Super starts and slim margins: Mexican GP what you missed


Verstappen and Red Bull were unstoppable and the championship tables show that the momentum has well and truly vanished from the Mercedes camp


Was Mexico the breakthrough race for Red Bull in the 2021 title race?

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There’s just one point in it where the two championship-contending teams are concerned. A fastest lap at the death for Valtteri Bottas prevented Red Bull from drawing level with Mercedes in the constructors’ standings but the one-point ‘advantage’ that Mercedes has is about the only one on current form.

Max Verstappen’s unstoppable drive to victory in Mexico has put him well clear of his championship rival in Lewis Hamilton on the drivers’ front. The Mercedes driver admitted second was the best he could have done on Sunday. Is the fight beginning to fall apart?

AlphaTauri was a big winner too despite a messy weekend while Ferrari also took advantage of its closest competitor’s woes. George Russell deserved some more spotlight for his efforts despite a woeful afternoon for Williams.

Here is what you missed from the 2021 Mexican Grand Prix.


Man on the move


Russell was one of the biggest beneficiaries of the lap one chaos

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George Russell was a little downbeat following qualifying. The Williams driver was forced to take a grid penalty that shifted him back to P16 on the grid despite a promising qualifying performance.

He quickly put that behind him though at the start, rising from 16th on the grid all the way to ninth to be the biggest winner on lap one outside of Verstappen ahead. Just like in Austin before, his first-lap antics meant he was a must-watch.

Despite starting on the dirty side of the grid, he out-launched Nikita Mazepin to gain a spot off the line. A tow from team-mate Nicholas Latifi helped and as drivers ahead got defensive on the inside heading into Turn 1, the outside line opened up for Russell like the oceans parting.

Late-braking got him ahead of Latifi and alongside Kimi Räikkönen. Bottas’s smokescreen caught a few drivers unawares and forced the Finn along with Lance Stroll to slow in avoidance, netting Russell two more spots. Out-dragging Antonio Giovinazzi up to Turn 4 was another plus and the front-wingless Daniel Ricciardo was the final victim. Pinched to the apex of Turn 6, the two made contact tyre face to tyre face and bumped the Australian wide.

From then on, Russell was handicapped by the uncompetitive Williams car but his first lap was sublime.


Helping hand from Yuki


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It was a tough weekend for AlphaTauri’s Yuki Tsunoda. The Japanese driver was thrown clean under the bus by his Red Bull overlords after the qualifying mix up but he was in good spirits on race day.

Despite his afternoon on track lasting just a few hundred meters, Tsunoda stuck around and was on hand to help the AlphaTauri crew with the rapid teardown of the motorhome before setting off to Brazil.

Along with driver coach Alex Albon, Tsunoda put in the graft and managed not to break anything on camera at least as the team got to work post-race.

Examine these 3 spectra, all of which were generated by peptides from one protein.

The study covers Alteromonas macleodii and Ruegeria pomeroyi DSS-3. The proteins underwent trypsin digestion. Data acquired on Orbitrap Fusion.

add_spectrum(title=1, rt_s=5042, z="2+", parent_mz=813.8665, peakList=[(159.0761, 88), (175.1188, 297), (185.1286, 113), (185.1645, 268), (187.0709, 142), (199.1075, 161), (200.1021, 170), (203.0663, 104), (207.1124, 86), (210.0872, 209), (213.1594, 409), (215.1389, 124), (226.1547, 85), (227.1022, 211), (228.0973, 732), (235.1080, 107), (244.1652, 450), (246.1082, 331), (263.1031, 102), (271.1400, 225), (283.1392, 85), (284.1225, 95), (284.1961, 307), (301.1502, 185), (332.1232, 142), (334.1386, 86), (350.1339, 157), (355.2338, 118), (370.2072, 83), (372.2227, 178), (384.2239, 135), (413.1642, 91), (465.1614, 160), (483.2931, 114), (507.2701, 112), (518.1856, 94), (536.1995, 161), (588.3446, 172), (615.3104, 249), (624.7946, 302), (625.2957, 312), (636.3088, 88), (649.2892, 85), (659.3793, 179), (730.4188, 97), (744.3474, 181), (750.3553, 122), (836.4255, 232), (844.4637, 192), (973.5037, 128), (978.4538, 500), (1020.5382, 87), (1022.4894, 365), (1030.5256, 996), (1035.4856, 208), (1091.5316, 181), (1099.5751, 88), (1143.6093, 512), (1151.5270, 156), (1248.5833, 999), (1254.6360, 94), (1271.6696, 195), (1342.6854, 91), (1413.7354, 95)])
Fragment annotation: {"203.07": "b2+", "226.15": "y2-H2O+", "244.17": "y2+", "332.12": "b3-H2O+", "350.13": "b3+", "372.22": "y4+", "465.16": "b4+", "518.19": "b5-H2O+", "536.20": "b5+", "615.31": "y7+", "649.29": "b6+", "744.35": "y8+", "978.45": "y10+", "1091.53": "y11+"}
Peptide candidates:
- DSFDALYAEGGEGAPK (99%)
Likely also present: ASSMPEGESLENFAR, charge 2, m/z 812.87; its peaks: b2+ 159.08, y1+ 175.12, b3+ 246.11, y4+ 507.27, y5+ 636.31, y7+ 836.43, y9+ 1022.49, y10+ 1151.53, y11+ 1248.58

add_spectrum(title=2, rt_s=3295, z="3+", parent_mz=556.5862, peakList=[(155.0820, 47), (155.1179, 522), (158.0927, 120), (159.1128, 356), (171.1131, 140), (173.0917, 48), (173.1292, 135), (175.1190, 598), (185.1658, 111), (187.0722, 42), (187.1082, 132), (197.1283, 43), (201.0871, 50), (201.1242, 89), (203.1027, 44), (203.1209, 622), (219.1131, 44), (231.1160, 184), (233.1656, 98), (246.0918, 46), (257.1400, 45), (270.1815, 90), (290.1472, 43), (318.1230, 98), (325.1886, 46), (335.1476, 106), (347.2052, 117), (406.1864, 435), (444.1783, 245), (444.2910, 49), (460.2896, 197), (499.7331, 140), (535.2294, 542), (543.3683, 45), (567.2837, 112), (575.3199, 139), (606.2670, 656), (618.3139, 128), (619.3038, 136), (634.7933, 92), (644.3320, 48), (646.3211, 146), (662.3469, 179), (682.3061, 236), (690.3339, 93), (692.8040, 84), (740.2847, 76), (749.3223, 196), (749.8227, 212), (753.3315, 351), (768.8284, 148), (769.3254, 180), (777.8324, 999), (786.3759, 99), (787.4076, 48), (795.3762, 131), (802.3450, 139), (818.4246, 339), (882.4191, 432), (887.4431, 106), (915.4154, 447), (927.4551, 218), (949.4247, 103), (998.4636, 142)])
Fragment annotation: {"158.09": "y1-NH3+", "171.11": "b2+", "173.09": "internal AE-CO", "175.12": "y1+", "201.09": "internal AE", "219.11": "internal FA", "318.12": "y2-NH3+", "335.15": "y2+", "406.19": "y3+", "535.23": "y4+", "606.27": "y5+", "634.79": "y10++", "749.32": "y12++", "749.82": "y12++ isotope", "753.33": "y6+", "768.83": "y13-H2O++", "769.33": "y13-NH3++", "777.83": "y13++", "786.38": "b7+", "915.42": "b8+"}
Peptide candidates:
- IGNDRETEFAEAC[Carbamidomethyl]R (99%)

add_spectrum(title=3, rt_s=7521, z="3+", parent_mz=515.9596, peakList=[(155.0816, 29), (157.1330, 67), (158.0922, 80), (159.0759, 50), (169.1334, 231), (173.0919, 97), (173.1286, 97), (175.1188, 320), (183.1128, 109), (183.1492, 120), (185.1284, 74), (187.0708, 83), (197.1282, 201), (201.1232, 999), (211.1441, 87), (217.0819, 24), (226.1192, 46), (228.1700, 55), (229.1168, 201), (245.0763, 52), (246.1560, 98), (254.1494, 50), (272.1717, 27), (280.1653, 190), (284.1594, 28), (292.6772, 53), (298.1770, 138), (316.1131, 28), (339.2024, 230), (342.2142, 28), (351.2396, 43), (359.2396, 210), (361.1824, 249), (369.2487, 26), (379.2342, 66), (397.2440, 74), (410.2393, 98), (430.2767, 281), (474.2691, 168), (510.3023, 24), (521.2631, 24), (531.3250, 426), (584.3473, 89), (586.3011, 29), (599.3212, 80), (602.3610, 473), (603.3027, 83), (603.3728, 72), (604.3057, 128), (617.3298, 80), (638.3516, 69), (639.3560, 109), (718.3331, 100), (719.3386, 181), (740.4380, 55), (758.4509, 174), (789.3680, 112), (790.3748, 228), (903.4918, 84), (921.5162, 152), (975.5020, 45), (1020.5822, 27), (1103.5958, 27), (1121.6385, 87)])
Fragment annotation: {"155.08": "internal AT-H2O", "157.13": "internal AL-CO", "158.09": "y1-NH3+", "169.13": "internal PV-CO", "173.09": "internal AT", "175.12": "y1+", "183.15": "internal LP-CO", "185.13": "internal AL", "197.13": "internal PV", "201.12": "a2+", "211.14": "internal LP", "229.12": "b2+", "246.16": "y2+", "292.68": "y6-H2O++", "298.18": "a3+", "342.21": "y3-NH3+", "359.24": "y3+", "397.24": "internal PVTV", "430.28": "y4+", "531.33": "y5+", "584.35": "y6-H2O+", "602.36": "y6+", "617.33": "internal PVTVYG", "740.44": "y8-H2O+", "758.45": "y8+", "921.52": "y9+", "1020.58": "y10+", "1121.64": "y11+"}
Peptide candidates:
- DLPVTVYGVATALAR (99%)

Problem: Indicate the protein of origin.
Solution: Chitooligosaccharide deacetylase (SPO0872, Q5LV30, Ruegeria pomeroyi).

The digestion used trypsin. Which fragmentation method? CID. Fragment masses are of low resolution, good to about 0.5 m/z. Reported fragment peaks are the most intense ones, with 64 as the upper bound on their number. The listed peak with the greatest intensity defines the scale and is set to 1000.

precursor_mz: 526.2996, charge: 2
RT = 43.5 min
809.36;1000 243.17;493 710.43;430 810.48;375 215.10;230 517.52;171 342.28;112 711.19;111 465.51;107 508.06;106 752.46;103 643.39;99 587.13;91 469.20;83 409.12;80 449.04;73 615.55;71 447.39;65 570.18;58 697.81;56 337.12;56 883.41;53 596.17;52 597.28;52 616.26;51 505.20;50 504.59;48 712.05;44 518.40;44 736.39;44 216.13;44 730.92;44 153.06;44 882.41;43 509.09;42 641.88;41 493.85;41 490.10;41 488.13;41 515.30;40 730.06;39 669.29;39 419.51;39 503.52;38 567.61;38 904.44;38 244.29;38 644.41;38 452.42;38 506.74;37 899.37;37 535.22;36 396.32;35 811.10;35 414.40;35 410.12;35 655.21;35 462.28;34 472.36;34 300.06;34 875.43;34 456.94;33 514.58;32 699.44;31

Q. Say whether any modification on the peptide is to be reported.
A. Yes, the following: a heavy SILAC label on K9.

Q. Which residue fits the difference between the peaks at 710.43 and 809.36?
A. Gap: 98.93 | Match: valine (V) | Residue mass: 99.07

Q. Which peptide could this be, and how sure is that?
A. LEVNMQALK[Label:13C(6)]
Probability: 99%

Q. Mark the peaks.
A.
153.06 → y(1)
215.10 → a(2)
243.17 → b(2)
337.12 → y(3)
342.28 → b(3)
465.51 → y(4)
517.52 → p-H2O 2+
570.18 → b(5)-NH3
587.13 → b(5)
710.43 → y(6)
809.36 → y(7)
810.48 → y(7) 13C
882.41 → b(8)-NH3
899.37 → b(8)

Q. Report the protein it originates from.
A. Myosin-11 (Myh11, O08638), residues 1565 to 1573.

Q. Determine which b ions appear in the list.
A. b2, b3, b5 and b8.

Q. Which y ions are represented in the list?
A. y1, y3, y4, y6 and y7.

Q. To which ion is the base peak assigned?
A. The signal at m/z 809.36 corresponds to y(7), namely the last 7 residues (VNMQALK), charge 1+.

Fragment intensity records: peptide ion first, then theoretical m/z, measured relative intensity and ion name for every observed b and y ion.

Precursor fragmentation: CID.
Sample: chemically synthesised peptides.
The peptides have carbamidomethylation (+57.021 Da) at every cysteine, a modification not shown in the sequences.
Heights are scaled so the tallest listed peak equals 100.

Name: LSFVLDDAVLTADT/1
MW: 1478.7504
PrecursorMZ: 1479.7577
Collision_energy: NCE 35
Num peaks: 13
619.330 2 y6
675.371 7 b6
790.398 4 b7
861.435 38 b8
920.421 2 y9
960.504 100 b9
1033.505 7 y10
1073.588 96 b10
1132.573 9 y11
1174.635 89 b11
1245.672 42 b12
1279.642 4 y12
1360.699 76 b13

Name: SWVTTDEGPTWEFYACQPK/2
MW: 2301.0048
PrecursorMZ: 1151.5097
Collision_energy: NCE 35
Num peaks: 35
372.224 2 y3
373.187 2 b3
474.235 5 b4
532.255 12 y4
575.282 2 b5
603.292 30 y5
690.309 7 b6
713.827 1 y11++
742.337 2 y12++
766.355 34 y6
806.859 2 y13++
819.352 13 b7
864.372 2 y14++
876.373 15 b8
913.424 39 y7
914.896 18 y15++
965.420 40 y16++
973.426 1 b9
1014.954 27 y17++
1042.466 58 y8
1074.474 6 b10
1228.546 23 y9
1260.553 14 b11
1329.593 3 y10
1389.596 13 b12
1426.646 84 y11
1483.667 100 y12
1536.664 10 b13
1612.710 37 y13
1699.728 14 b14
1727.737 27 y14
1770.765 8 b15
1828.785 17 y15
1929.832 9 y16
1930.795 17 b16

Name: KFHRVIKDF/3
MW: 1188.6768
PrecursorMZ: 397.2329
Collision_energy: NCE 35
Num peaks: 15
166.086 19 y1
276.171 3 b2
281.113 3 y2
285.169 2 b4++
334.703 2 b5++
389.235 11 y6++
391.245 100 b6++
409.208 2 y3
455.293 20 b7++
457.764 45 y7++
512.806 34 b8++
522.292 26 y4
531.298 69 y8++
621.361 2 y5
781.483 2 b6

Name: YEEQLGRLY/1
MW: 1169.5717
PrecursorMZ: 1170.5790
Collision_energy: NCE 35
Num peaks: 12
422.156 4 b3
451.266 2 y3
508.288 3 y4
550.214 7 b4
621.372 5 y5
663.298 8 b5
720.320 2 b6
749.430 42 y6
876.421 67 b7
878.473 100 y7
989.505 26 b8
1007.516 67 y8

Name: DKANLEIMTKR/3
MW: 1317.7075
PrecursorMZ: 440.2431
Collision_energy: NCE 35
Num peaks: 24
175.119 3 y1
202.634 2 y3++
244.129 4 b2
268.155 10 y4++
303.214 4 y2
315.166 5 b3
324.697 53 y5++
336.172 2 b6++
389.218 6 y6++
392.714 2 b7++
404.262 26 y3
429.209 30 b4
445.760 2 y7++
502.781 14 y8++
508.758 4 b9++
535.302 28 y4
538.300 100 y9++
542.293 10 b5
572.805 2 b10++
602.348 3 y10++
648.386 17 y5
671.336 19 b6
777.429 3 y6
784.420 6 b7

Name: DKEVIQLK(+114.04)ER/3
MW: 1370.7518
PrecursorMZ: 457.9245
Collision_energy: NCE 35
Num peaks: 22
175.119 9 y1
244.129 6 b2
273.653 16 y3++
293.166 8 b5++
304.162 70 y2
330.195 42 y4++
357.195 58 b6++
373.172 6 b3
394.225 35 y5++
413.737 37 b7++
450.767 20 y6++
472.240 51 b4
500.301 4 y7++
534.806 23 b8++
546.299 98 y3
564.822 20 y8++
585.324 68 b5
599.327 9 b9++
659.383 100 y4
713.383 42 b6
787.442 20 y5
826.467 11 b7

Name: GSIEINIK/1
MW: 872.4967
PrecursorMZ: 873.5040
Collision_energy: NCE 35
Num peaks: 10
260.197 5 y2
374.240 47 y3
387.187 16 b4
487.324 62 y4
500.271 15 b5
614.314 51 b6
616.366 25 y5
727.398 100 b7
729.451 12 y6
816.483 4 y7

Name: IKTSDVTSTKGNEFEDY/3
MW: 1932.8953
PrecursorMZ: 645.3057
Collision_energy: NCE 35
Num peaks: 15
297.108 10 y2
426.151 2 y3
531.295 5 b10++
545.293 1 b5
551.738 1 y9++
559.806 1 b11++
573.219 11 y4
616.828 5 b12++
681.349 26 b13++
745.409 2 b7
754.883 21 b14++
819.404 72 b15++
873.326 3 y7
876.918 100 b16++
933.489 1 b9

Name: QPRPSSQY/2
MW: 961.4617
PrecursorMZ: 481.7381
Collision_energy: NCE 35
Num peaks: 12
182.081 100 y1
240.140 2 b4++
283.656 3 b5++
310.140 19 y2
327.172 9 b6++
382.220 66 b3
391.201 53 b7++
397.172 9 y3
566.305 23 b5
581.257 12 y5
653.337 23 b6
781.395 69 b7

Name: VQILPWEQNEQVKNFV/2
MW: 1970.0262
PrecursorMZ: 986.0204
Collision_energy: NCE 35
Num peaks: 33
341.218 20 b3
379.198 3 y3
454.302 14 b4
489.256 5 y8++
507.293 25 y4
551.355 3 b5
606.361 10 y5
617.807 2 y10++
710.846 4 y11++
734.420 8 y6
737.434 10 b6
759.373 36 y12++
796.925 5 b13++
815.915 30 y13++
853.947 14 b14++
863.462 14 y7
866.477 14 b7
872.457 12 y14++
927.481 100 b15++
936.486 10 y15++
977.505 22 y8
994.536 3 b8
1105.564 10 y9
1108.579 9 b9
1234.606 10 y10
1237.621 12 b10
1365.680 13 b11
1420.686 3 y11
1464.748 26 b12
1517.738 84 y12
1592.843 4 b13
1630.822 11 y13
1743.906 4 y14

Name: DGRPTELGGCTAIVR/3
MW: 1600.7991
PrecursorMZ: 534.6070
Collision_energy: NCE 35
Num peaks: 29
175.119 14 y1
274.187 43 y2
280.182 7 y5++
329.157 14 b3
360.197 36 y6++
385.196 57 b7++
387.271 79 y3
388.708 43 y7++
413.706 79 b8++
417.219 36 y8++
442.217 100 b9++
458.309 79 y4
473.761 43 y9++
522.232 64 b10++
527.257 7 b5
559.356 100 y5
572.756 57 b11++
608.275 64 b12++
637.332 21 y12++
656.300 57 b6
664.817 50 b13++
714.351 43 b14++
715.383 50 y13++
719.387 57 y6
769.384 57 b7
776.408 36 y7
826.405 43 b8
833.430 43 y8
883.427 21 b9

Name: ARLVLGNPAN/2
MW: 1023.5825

It wasn’t so bad for the team despite the retirement. Team-mate Pierre Gasly’s fourth-place finish and Alpine’s relatively dismal afternoon means the teams are level on 106 points in the constructors’ standings.


Bottas out of the running


Bottas is officially out of the running for the ’21 title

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His hopes were already on the side of mission impossible rather than outside hope but it is official: Valtteri Bottas cannot become the 2021 F1 drivers’ champion.

Things were looking up after a great qualifying effort put him on pole and recent races showed without the pressures of a Mercedes contract in the balance hanging over him, the Finn’s performances had risen a level.

It wasn’t to be though. Squeezing team-mate Hamilton on the run to Turn 1 opened the door for Verstappen to take the lead on the preferred line and a bump from Ricciardo behind pitched him around and down to last.

It was a miserable race from there as he struggled to find a pass on the McLaren and a botched pit stop left him without the hope of a points recovery.

A messy final few laps in the team’s attempts to wrestle the fastest lap point away from Red Bull necessitated two extra stops to pile on the woe. With 107 points remaining, the gap between Bottas and championship leader Verstappen is now unsailable for the Finn.


Changing tide?


It’s all unravelling quickly for Mercedes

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There’s a lot to be said when the reigning world champion says he was ‘powerless’ to prevent his arch nemesis from taking victory and extending the advantage in the drivers’ championship.

Red Bull might have made a few missteps on Saturday but there was no question it was the faster car against Mercedes on Sunday. With a race win in Mercedes territory in Texas and now stamping its advantage in Mexico, the signs are positive for the team in its hopes of dethroning the Mercedes juggernaut.

Verstappen’s win and Sergio Perez’s hugely popular home podium shrunk the gap in the constructors’ championship too. With Bottas stealing the fastest lap on the final one, it keeps Mercedes ahead but the gap is now the smallest it has been since the Monaco Grand Prix back in May; just one point seperating the two teams.

The last driver to win the world title without his team doing the same in the constructors’ was Hamilton in 2008 when Ferrari emerged ahead. Will we see that repeated this season or is Red Bull just slowly overturning the deficit race by race?